Med Board Blues

You’ve heard of March Madness?  Well, I’d like to give it a new spin.

In March Sean officially began the process for his medical evaluation board (MEB) through the Army which would allow him to take a medical retirement .  We have been waiting for this to proceed for almost two years.   

Following our testimony and meetings in Washington, DC in January, there was some Congressional pressure applied to get people moving.  Suddenly we had people calling and scheduling appointments.  Great!  However, a nurse would call and say they had an opening that afternoon (Um, no.  We’re 10 hours away.), oh can you be here at 10 tomorrow?  (Seriously?)  They were scrambling, but no organized plan in sight.

Fortunately we connected with a Physical Evaluation Board Liaison Officer (PEBLO) who worked dilligently to arrange all Sean’s appointments with various departments within the same week at the end of March. 
Orthopedics:  examined his 1998 knee injury
Psychiatry:  requested repeat neuro psychological evaluation
Ophthalmology:  requested repeat evaluation by neuro ophthalmologist
The neuro ophthalmologist requested an MRA, MRI of orbits (eyes), and an electroretinography (ERG).
Neurology:  requested repeat visual evoked potentials (VEP)
Physical:  requested repeat MRI

With some difficulty, Sean was put on orders to fly us down for his week of appointments. Despite the push to have Sean’s evaluations done in a timely manner, the job of issuing the orders was a “hot potato” with no one doing the job, and everyone denying it was their responsibility.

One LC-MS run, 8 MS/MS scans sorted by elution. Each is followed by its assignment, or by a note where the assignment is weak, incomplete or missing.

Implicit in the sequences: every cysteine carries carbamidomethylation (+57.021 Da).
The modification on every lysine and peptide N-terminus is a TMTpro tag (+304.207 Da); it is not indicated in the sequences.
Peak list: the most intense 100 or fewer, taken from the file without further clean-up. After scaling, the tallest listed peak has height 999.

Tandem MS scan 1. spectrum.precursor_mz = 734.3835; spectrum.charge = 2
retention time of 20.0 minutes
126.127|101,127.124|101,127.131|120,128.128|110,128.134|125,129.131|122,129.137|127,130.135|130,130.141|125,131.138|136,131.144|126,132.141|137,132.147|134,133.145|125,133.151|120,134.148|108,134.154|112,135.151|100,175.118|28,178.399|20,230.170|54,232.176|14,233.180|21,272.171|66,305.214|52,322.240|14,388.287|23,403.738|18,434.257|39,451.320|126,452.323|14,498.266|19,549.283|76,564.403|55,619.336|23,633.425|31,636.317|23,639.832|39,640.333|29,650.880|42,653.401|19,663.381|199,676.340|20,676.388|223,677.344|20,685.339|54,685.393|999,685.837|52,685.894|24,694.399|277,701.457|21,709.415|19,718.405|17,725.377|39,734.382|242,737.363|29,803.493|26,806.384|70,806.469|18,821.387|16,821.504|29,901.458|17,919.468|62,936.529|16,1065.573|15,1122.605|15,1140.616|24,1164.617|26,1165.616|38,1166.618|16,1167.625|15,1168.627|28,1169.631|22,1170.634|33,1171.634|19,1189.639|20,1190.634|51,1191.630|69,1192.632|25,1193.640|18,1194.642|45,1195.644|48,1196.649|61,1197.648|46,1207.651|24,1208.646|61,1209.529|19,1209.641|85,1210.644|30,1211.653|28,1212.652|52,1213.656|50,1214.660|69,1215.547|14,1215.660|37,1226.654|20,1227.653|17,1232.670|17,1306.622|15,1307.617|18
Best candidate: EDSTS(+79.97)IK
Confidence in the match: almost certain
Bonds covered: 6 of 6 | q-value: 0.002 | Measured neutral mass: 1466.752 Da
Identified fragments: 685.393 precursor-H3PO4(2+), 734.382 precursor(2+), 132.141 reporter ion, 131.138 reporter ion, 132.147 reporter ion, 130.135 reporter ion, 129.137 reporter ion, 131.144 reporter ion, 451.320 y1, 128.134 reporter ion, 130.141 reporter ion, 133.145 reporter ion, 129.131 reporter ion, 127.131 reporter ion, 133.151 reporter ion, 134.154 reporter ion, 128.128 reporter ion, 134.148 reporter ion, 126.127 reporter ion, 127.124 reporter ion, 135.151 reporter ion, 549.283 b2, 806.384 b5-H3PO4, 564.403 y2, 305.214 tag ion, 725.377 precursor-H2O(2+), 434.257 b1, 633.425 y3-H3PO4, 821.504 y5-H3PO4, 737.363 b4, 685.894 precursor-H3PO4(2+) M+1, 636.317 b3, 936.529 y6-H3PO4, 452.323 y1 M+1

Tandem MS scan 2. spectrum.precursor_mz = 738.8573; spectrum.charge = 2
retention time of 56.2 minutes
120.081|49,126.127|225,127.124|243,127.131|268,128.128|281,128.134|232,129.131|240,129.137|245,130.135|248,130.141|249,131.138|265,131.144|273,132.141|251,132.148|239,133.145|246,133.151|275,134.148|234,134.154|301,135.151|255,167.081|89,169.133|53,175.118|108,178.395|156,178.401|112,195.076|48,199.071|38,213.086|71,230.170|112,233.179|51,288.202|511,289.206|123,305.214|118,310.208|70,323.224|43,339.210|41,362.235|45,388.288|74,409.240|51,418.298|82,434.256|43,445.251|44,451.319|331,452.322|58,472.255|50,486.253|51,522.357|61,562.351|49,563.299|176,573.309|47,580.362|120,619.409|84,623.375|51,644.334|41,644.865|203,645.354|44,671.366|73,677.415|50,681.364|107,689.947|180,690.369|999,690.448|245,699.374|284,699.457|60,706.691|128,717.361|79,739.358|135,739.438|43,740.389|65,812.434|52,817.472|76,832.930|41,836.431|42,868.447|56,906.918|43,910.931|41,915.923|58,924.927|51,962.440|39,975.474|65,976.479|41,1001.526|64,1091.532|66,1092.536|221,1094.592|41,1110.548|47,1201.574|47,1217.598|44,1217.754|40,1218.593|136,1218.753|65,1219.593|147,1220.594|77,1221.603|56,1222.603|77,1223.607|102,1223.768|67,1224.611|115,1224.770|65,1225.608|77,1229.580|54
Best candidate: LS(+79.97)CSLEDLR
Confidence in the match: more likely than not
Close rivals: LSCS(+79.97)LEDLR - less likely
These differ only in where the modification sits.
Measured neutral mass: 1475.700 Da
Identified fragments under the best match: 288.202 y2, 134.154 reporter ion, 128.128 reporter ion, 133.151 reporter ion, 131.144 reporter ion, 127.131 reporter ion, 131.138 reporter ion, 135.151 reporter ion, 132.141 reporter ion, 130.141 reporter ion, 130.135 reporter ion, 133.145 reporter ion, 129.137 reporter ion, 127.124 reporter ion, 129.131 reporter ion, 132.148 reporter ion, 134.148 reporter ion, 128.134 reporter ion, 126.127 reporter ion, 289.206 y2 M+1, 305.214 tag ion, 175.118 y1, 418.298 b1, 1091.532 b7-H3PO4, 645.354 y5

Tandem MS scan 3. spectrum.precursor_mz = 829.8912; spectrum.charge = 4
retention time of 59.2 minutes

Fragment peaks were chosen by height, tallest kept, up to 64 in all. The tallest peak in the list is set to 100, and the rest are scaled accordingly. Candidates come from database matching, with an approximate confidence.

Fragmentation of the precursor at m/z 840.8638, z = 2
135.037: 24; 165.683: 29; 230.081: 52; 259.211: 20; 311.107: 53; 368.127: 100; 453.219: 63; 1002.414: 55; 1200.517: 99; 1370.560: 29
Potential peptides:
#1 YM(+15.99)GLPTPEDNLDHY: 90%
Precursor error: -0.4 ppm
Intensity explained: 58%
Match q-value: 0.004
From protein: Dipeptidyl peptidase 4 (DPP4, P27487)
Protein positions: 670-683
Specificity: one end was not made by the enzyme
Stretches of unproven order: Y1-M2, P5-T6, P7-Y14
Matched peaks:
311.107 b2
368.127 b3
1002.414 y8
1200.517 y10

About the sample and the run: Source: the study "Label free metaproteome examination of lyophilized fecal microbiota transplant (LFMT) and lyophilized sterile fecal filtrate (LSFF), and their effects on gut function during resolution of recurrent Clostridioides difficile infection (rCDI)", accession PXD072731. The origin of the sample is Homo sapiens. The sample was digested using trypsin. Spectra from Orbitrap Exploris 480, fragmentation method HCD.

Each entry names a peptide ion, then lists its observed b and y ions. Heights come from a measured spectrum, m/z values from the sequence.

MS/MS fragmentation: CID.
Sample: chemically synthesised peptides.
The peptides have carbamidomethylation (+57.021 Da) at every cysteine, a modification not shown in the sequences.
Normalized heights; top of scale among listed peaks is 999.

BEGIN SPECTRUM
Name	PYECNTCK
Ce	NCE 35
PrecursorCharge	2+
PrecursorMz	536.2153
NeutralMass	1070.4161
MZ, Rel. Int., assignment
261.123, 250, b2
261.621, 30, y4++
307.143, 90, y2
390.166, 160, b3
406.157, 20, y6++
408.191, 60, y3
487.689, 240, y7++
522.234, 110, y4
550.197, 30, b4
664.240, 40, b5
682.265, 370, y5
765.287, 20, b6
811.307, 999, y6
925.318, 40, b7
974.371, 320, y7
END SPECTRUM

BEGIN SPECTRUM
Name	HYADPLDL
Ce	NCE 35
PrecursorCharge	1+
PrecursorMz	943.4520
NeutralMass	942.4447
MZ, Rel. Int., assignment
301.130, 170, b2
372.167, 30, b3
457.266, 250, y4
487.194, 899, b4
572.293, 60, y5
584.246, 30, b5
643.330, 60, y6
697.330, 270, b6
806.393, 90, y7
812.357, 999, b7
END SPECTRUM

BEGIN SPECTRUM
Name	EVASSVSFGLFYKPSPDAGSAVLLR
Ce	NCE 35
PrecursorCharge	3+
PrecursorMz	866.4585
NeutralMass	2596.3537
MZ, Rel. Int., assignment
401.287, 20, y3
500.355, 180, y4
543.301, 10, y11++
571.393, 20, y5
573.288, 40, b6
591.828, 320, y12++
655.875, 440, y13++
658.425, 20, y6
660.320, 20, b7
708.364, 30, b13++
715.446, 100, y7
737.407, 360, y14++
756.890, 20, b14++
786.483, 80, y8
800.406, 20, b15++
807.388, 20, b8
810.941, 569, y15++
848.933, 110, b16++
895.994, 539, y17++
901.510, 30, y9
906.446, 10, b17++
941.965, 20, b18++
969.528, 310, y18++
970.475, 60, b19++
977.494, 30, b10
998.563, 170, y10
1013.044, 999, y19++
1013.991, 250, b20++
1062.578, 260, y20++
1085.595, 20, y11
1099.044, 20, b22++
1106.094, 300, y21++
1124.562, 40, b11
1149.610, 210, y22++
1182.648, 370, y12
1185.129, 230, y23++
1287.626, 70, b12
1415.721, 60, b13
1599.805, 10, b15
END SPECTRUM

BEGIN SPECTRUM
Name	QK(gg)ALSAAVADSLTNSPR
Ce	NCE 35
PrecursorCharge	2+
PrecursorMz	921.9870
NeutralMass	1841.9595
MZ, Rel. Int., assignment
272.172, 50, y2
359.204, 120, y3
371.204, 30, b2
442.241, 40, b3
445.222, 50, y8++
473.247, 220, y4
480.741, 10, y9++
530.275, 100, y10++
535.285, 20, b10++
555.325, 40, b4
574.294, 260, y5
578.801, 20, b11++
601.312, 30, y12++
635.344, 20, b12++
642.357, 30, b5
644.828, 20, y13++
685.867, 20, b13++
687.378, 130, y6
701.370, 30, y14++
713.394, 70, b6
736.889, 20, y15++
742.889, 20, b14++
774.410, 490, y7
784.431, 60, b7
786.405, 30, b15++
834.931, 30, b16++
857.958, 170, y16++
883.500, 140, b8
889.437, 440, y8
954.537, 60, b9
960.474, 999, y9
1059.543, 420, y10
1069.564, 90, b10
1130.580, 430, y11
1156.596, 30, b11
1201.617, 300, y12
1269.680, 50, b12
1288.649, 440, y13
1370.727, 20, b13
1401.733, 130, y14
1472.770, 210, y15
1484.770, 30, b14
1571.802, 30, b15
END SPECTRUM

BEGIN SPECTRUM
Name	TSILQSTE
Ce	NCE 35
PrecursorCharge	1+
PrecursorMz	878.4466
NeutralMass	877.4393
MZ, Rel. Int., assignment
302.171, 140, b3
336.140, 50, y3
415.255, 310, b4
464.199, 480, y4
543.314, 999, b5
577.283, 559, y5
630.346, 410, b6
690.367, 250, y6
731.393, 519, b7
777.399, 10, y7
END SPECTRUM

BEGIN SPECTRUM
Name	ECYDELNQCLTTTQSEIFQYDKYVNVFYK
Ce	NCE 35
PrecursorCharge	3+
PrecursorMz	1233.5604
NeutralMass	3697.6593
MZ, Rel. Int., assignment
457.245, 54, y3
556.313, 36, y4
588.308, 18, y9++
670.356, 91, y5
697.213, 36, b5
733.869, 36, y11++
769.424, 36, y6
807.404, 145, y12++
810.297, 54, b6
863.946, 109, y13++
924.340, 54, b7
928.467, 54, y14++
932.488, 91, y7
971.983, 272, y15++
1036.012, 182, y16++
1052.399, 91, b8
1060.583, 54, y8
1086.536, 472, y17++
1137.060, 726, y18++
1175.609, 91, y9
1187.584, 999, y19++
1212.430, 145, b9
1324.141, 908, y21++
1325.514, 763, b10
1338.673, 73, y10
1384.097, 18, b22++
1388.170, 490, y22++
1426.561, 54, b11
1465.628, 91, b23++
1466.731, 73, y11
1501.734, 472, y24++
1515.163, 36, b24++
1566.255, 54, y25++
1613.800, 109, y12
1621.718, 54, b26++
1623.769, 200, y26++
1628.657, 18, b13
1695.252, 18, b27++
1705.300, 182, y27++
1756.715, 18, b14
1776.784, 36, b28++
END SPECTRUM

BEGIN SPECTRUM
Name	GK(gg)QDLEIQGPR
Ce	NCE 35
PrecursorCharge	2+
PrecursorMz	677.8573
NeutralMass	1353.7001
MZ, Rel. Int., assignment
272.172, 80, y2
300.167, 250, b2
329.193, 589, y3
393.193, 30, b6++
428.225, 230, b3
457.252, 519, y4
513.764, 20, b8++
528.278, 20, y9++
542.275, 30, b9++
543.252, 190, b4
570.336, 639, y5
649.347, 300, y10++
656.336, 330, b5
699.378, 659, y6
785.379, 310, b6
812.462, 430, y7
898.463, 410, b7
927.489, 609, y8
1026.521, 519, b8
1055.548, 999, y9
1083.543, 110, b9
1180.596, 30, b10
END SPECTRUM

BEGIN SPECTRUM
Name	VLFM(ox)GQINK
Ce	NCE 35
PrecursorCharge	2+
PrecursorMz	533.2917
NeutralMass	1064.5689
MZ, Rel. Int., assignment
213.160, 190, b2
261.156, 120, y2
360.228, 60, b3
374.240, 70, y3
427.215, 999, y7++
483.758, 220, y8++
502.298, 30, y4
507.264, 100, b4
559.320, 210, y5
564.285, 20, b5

We were told at week’s end that Sean needed to have the above testing requested by each department completed. . . at the military base. . . as schedules allowed. . . meaning mulitple trips back and forth.  Sean requested that he be allowed to arrange the appointments closer to home to make it easier for him and for our family.  It was agreed that we would work with Tricare to find providers and set up the appointments–and have it all completed within 30 days!

Little did I know what I was agreeing to do!  I spent most of April on the phone with Tricare trying to get each test approved.  I was on the internet searching for providers, then contacting each provider to ask if they were a Tricare provider, accepting new patients, and could see Sean within 30 days.  In the meantime, Tricare was sending me letters with appointments they had arranged in places like Independence, MO, and Topeka, KS.  I was calling and cancelling those appointments and making new ones closer to home.  By close I mean within six hours driving distance.  We travelled to Minot, ND, Sturgis, SD, and Minneapolis, MN, and Sioux Falls (3 times) in less than a month.

There was great confusion over the MRI as Tricare refused to approve it in Aberdeen, instead telling me every time I called that Sean could have it done on post–10 hours away.  Ridiculous!
While it took longer than 30 days (we had to make multiple requests to the doctor on post to submit a request for an MRI in Aberdeen), we managed to have all testing completed and results submitted by mid-May. 

Then, we waited for the doctors to write the NARSUM, or narrative summary, which will eventually go to the Physical Evaluation Board (PEB) for a final rating decision and discharge.  We are still waiting.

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